Every American family can relate -- things
seem to be going well financially when disaster strikes. Maybe one
of the children needs braces. Maybe the car has broken down. Maybe
the house needs a new roof. In any event, the entire family must
pull together and figure out: How will we pay for this?
Hurricanes Katrina and Rita were natural -- and financial -- disasters. Our national family must respond effectively. And it's lawmakers in Washington who will have to come together and determine where we'll find the tens of billions of dollars pledged for the rebuilding effort.
Recently, leaders in the House of Representatives released a promising action plan to pay for hurricane relief and rebuilding costs, reduce the growth of spending and limit government. House Speaker J. Dennis Hastert adamantly declared, "We can and will recover, but it will require some serious belt-tightening throughout the federal government." How true. Indeed, it's quite an understatement.
Even before the hurricanes hit, spending was growing out of control, reaching $22,000 per household -- the highest level since World War II. It will require major offsets (dropping one proposal to pay for another) and a high degree of accountability to prevent hurricane recovery and rebuilding from becoming the next excuse to expand the size and scope of government. The House leadership's four-point plan is a major step in the right direction -- towards fiscal sanity.
The plan focuses on four points:
Increasing mandatory savings from $35 billion to $50 billion in this year's budget reconciliation.
Holding the line on discretionary spending through across-the-board cuts.
Working with the president to rescind prior spending authorizations.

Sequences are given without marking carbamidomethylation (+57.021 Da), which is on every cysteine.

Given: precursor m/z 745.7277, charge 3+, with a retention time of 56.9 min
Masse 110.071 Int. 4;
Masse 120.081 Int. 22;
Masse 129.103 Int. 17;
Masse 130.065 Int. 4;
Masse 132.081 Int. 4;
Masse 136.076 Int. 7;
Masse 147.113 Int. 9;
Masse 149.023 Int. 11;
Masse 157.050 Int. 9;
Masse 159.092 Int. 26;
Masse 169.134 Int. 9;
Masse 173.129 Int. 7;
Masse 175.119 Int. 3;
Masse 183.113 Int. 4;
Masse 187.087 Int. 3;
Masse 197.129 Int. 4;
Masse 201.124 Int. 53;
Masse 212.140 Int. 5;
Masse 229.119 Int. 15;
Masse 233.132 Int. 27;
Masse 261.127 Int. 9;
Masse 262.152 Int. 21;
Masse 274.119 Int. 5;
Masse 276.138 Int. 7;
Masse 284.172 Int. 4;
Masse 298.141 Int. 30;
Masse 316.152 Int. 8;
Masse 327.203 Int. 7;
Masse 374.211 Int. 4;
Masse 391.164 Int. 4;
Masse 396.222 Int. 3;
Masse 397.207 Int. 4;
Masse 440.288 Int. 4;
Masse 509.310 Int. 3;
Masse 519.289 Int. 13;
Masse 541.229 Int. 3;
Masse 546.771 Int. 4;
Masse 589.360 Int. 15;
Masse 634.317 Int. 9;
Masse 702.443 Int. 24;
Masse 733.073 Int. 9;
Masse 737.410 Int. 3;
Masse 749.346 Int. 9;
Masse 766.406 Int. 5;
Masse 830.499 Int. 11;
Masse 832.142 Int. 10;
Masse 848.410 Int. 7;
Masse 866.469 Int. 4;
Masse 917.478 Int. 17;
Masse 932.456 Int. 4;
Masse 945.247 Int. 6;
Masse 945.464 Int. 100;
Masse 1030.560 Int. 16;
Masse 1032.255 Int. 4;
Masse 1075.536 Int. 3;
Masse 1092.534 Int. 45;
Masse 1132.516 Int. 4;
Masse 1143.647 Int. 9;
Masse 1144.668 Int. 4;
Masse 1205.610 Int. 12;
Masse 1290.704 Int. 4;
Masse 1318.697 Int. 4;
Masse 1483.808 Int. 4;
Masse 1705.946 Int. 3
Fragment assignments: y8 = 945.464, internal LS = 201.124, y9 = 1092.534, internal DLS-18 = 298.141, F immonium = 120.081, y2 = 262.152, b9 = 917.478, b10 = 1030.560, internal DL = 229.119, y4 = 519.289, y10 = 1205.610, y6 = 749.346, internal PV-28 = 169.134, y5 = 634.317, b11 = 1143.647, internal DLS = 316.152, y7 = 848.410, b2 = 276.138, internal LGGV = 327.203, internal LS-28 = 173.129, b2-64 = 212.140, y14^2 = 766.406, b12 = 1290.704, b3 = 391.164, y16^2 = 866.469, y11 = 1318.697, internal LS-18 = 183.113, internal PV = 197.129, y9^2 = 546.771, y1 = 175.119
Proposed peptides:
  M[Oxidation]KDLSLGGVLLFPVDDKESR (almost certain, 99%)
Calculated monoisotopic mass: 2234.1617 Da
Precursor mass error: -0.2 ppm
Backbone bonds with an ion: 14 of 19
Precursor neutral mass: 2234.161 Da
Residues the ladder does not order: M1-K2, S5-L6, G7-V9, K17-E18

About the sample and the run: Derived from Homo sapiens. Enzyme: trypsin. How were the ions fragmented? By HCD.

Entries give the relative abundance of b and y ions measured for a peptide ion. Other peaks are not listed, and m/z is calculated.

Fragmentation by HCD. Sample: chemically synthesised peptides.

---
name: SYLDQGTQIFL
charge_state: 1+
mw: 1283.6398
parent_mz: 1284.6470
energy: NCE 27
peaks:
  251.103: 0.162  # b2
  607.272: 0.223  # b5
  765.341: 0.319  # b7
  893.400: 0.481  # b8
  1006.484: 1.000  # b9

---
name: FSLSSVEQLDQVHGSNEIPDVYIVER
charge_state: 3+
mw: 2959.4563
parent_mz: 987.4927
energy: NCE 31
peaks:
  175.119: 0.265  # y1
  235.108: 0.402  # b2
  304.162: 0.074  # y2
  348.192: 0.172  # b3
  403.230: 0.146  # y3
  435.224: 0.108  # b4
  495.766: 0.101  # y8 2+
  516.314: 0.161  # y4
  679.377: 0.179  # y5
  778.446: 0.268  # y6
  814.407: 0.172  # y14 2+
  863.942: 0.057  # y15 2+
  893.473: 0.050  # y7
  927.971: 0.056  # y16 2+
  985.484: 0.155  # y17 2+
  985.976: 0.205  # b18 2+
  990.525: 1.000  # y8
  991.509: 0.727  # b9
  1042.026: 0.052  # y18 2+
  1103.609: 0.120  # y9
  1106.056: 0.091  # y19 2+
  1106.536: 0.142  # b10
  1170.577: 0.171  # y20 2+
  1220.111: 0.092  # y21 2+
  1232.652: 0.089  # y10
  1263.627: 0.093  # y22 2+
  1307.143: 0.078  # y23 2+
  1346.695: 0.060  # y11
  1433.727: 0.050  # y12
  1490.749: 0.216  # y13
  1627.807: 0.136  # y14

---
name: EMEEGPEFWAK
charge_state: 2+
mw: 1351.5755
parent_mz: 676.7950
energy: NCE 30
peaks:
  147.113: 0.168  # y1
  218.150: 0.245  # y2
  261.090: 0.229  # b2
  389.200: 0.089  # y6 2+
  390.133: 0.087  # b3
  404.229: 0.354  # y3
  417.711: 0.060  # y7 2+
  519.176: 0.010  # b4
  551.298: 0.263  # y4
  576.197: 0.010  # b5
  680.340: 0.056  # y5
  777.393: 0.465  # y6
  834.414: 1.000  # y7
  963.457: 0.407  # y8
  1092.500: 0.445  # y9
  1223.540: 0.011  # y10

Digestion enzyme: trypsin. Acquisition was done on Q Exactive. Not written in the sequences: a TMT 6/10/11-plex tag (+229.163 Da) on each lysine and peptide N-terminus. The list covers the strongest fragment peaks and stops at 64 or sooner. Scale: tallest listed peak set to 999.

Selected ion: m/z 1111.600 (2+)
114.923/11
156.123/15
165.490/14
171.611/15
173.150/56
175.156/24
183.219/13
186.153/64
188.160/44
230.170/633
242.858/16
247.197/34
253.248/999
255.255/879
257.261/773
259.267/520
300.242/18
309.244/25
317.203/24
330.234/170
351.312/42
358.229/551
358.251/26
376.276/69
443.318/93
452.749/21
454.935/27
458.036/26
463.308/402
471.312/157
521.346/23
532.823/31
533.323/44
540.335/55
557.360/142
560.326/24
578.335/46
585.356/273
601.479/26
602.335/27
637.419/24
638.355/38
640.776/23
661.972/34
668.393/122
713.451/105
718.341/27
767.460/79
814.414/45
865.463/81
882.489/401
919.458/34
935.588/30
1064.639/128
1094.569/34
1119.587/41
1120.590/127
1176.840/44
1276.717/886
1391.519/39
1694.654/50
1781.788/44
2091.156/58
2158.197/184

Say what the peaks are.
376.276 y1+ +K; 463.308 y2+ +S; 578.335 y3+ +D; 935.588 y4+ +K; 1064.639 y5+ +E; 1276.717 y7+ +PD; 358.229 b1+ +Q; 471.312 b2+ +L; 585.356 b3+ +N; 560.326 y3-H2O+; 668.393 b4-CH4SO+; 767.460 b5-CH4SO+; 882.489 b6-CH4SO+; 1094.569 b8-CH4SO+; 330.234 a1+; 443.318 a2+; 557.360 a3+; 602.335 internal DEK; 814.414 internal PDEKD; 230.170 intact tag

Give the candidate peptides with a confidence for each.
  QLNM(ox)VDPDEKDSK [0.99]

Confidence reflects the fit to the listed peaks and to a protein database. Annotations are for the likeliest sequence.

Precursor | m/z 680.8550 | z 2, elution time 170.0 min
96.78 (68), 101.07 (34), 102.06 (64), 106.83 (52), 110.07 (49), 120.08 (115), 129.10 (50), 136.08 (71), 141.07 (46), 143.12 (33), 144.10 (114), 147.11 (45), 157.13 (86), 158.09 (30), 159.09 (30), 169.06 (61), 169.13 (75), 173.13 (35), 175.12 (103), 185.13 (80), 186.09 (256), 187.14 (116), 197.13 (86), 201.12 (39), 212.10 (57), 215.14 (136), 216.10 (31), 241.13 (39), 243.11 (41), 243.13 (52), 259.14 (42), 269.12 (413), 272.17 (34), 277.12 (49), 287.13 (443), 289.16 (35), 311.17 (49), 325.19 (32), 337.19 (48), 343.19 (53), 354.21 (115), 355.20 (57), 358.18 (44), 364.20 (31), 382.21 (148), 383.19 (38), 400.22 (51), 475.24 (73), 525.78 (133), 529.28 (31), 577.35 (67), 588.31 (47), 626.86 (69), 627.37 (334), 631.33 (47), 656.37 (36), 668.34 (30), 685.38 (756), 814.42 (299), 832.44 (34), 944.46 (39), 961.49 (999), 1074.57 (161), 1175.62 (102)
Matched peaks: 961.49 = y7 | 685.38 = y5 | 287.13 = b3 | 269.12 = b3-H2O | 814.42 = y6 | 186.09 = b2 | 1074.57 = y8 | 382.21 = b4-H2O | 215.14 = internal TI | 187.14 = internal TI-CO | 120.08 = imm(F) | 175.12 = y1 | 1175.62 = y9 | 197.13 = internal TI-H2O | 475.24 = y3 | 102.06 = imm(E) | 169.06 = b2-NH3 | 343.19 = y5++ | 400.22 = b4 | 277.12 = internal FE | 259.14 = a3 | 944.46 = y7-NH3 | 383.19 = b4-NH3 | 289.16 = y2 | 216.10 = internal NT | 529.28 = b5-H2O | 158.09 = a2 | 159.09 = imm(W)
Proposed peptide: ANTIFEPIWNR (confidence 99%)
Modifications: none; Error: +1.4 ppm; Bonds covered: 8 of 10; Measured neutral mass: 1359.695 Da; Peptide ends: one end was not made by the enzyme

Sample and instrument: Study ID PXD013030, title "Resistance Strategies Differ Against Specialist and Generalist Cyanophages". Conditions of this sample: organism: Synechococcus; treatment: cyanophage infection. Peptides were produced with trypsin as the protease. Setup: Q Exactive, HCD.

Eliminating duplicative, wasteful and unnecessary programs.
This four-point plan is a tall order, and
House leaders are to be commended for their leadership. The first
proposal might be the most difficult. Lawmakers are trying to
figure out how they'll deliver on this promise and cut other
federal spending by tens of billions of dollars to fund disaster
relief, paving the way for future long-term savings in entitlement
Entitlement spending, of course, is the biggest threat to our economy and must be reformed.
Sen. John McCain, R-Ariz., and the House Republican Study Committee (RSC) have targeted the new Medicare prescription-drug benefit and proposed to cancel, or at least delay, its implementation. The drug benefit alone is projected to cost $37.4 billion next year. Seniors already have Medicare drug cards. If lawmakers would simply continue that program and delay the full-blown drug benefit, they'd buy time to consider whether the country can really afford the program.
Meanwhile, President Bush's budget proposal identified an additional $20 billion in savings to be had simply by eliminating federal programs that are no longer needed or no longer work. That's merely the tip of the iceberg. Agency managers are well placed to find additional waste to accommodate across-the-board cuts.
And there are many more opportunities to redirect federal money to higher purposes. The RSC has released its "Operation Offset" effort, a menu of some $500 billion in specific cuts to pay for hurricane-related spending. The RSC's long list of offset targets include sensible recommendations that Congress should consider, such as redirecting the $25 billion (over five years) earmarked for more than 6,300 pork barrel projects in the recent highway bill, eliminating the Advanced Technology Program, and reducing farm subsidies. Parallel work to offset spending is occurring in the Senate, with the work of Sen. Tom Coburn, R-Okla., earning him the nickname "Coburn the Barbarian" from The Wall Street Journal.
If Congress -- and specifically the House leadership -- is serious about holding the line on spending, lawmakers must take two key steps:
Redirect funding from all earmarks in this year's highway bill and reject any earmarks in future appropriations bills. If Congress falls short on this, the president must veto any bill that contains earmarks.
Postpone the unaffordable Medicare prescription drug benefit for one year (at a minimum) to consider how to pay for it or whether it should be substantially reworked.
We'll know soon if our elected officials are willing to make the difficult choices this financial disaster requires.
Alison Acosta Fraser is director of the Roe Institute for Economic Policy Studies at The Heritage Foundation (heritage.org).
Distibuted nationally on the Knight-Ridder Tribune wire